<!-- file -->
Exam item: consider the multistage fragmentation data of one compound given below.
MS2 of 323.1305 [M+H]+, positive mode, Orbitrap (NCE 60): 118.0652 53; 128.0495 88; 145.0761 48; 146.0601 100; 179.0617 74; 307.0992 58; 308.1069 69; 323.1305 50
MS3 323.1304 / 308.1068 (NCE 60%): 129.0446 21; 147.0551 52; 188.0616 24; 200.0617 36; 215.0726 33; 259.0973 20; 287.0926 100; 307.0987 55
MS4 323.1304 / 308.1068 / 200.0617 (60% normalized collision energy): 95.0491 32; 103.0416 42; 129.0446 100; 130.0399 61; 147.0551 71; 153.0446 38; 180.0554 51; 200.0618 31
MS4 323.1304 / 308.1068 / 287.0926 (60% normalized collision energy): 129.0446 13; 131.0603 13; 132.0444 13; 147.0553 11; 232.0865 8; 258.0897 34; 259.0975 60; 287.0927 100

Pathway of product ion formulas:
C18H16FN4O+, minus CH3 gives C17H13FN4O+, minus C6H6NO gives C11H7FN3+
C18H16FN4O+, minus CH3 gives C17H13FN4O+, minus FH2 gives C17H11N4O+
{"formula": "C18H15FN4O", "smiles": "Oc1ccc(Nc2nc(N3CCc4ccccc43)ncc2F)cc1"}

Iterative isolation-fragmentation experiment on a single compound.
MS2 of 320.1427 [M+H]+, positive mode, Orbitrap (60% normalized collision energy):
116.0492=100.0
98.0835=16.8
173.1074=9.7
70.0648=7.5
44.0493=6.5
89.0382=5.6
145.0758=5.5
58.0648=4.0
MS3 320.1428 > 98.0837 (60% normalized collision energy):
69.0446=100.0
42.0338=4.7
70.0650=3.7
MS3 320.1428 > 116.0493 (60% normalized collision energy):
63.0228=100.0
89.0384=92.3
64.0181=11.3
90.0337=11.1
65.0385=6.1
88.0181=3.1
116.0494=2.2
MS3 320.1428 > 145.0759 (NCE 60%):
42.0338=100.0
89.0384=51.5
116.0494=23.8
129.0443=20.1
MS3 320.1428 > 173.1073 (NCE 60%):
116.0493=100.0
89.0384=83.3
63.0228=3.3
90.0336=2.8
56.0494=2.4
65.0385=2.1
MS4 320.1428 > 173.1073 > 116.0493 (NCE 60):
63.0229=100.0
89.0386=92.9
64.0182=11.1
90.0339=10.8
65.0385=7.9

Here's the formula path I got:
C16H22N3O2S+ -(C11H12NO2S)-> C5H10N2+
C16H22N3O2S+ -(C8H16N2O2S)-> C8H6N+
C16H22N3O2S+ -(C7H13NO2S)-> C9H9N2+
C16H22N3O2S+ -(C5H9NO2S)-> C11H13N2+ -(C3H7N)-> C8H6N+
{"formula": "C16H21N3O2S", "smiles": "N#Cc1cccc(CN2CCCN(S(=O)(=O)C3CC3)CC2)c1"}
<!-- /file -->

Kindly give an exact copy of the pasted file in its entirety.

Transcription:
Exam item: consider the multistage fragmentation data of one compound given below.
MS2 of 323.1305 [M+H]+, positive mode, Orbitrap (NCE 60): 118.0652 53; 128.0495 88; 145.0761 48; 146.0601 100; 179.0617 74; 307.0992 58; 308.1069 69; 323.1305 50
MS3 323.1304 / 308.1068 (NCE 60%): 129.0446 21; 147.0551 52; 188.0616 24; 200.0617 36; 215.0726 33; 259.0973 20; 287.0926 100; 307.0987 55
MS4 323.1304 / 308.1068 / 200.0617 (60% normalized collision energy): 95.0491 32; 103.0416 42; 129.0446 100; 130.0399 61; 147.0551 71; 153.0446 38; 180.0554 51; 200.0618 31
MS4 323.1304 / 308.1068 / 287.0926 (60% normalized collision energy): 129.0446 13; 131.0603 13; 132.0444 13; 147.0553 11; 232.0865 8; 258.0897 34; 259.0975 60; 287.0927 100

Pathway of product ion formulas:
C18H16FN4O+, minus CH3 gives C17H13FN4O+, minus C6H6NO gives C11H7FN3+
C18H16FN4O+, minus CH3 gives C17H13FN4O+, minus FH2 gives C17H11N4O+
{"formula": "C18H15FN4O", "smiles": "Oc1ccc(Nc2nc(N3CCc4ccccc43)ncc2F)cc1"}

Iterative isolation-fragmentation experiment on a single compound.
MS2 of 320.1427 [M+H]+, positive mode, Orbitrap (60% normalized collision energy):
116.0492=100.0
98.0835=16.8
173.1074=9.7
70.0648=7.5
44.0493=6.5
89.0382=5.6
145.0758=5.5
58.0648=4.0
MS3 320.1428 > 98.0837 (60% normalized collision energy):
69.0446=100.0
42.0338=4.7
70.0650=3.7
MS3 320.1428 > 116.0493 (60% normalized collision energy):
63.0228=100.0
89.0384=92.3
64.0181=11.3
90.0337=11.1
65.0385=6.1
88.0181=3.1
116.0494=2.2
MS3 320.1428 > 145.0759 (NCE 60%):
42.0338=100.0
89.0384=51.5
116.0494=23.8
129.0443=20.1
MS3 320.1428 > 173.1073 (NCE 60%):
116.0493=100.0
89.0384=83.3
63.0228=3.3
90.0336=2.8
56.0494=2.4
65.0385=2.1
MS4 320.1428 > 173.1073 > 116.0493 (NCE 60):
63.0229=100.0
89.0386=92.9
64.0182=11.1
90.0339=10.8
65.0385=7.9

Here's the formula path I got:
C16H22N3O2S+ -(C11H12NO2S)-> C5H10N2+
C16H22N3O2S+ -(C8H16N2O2S)-> C8H6N+
C16H22N3O2S+ -(C7H13NO2S)-> C9H9N2+
C16H22N3O2S+ -(C5H9NO2S)-> C11H13N2+ -(C3H7N)-> C8H6N+
{"formula": "C16H21N3O2S", "smiles": "N#Cc1cccc(CN2CCCN(S(=O)(=O)C3CC3)CC2)c1"}